Guido Celano was born on April 19, 1904 in Francavilla a Mare, Pescara, Abruzzi, Italy. Guido came from an ancient and noble family in Francavilla al Mare. Rebellious and stubborn, after higher studies conducted in Rome, against the advice of his father he studied acting, devoting himself at first to a theatrical career. It was noted by Mario Camerini, who wanted him in the 1929 silent film rails. Subsequently, in 1931, he had a part in the film “La lanterna del diavolo”, directed by Carlo Campogalliani.
Later, in 1932, had the starring role in the film “Palio”, directed by Alessandro Blasetti, a cult film for the genre where Celano plays the part of a womanizing jockey, beside Leda Gloria.
Since then he starred in dozens of films in different roles, working in films until his death, and appearing in numerous films of various genres, often in parts in B films or as a character actor. In 1967 he made his directorial debut with two Euro-westerns, both credited with the pseudonym William First and whose script he used the famous writer Louis Silori: “The Cold Killer” and “Gun Shy Piluk”. The latter film was a considerable success in France and Germany, thanks to the good acting of Celano himself.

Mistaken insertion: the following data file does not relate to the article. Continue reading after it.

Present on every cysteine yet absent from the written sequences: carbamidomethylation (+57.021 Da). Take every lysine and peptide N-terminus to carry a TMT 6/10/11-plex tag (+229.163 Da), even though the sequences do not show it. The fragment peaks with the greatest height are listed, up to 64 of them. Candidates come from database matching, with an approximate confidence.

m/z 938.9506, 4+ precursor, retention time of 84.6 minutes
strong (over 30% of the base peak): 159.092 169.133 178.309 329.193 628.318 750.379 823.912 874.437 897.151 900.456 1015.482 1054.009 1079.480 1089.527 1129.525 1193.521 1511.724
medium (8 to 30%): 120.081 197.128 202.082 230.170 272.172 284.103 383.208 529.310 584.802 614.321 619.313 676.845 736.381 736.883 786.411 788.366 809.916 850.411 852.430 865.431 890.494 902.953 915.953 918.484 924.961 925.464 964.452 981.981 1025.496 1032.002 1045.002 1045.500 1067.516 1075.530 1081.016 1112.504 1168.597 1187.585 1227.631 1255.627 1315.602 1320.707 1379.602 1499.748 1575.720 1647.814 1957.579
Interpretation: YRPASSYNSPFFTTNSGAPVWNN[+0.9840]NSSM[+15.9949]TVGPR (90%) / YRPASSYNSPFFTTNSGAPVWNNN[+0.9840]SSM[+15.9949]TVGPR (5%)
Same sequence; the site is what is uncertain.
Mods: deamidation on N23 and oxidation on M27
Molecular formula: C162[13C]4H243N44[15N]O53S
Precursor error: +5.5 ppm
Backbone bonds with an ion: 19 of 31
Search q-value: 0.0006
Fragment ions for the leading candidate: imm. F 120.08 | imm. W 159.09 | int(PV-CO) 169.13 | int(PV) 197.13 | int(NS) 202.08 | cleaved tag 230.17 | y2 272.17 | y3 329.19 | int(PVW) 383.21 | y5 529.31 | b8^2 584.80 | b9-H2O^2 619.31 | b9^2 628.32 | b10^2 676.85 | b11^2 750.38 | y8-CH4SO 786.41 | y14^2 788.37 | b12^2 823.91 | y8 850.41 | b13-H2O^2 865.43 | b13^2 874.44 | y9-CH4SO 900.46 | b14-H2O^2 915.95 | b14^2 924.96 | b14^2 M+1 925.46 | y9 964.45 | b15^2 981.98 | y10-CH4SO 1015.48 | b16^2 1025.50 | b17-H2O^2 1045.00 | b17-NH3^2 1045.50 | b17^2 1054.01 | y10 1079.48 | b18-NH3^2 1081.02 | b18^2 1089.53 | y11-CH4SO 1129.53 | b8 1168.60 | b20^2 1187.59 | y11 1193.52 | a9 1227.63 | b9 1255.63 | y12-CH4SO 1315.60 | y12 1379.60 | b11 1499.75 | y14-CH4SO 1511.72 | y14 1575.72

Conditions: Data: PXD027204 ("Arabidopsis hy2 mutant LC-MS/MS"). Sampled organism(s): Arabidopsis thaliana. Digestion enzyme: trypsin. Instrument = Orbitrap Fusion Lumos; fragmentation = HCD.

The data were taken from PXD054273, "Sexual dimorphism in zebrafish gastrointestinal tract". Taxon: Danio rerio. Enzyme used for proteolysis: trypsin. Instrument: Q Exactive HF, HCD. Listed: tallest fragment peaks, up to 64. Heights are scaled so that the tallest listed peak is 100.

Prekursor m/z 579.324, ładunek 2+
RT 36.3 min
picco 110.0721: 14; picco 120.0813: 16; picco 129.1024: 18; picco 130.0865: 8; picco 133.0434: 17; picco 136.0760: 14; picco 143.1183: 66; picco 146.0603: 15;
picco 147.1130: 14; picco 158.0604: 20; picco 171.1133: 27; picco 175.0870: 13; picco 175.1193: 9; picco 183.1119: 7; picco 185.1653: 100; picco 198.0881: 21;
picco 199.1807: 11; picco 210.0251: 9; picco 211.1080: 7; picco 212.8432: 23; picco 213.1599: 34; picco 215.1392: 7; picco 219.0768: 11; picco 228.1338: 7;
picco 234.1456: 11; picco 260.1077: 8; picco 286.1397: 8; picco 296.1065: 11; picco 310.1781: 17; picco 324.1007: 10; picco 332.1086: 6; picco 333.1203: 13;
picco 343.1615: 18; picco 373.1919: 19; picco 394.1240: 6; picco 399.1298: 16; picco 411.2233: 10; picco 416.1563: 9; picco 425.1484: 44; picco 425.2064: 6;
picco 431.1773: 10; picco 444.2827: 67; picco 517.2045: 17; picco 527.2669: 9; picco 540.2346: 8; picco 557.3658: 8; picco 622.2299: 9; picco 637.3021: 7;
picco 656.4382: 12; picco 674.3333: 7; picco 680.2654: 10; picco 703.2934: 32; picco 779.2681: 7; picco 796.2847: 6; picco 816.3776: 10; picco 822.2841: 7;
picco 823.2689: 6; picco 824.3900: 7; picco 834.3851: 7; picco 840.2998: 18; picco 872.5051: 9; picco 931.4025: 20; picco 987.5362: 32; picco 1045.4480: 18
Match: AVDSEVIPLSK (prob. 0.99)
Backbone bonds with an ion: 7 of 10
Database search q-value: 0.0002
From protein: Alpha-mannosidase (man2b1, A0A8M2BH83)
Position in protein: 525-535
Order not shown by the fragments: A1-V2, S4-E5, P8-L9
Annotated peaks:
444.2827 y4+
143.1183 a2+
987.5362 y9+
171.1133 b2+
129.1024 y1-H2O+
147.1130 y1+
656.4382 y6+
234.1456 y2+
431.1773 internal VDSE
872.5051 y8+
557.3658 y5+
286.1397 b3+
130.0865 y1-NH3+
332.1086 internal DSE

Several times in his long career he played the part of a policeman, acting together with Vittorio De Sica, Tino Buazzelli, Alberto Sordi, Nino Manfredi, Lando Buzzanca, Franco Nero, Massimo Ranieri, Stefano Satta Flores, Diego Abatantuono, Lino Ventura, Enrico Montesano, and Carlo Verdone.
Celano also took part in several TV drama series in the 1960s and 1970s, such as ‘David Copperfield’, ‘Treasure Island’, ‘I Buddenbrook’ and ‘Vivere insieme’.
He also worked as a voice actor dubbin several films.
In 1974, along with Dino de Laurentiis, Franco Cristaldi, Silvio Clementelli and Monica Vitti, he received the Gold Medal award for his lifetime in Cinema.
An avid hunter and sportsman, he lived for nearly sixty years with his wife, an actress of the silent era, known by the stage name of Tina Xeo. He died from complications of an acute peritonitis at 84 years of age on March 7, 1988 in Rome, Italy, leaving four children and eight grandchildren.
Today we remember Guido Celano on what would have been his 110th birthday.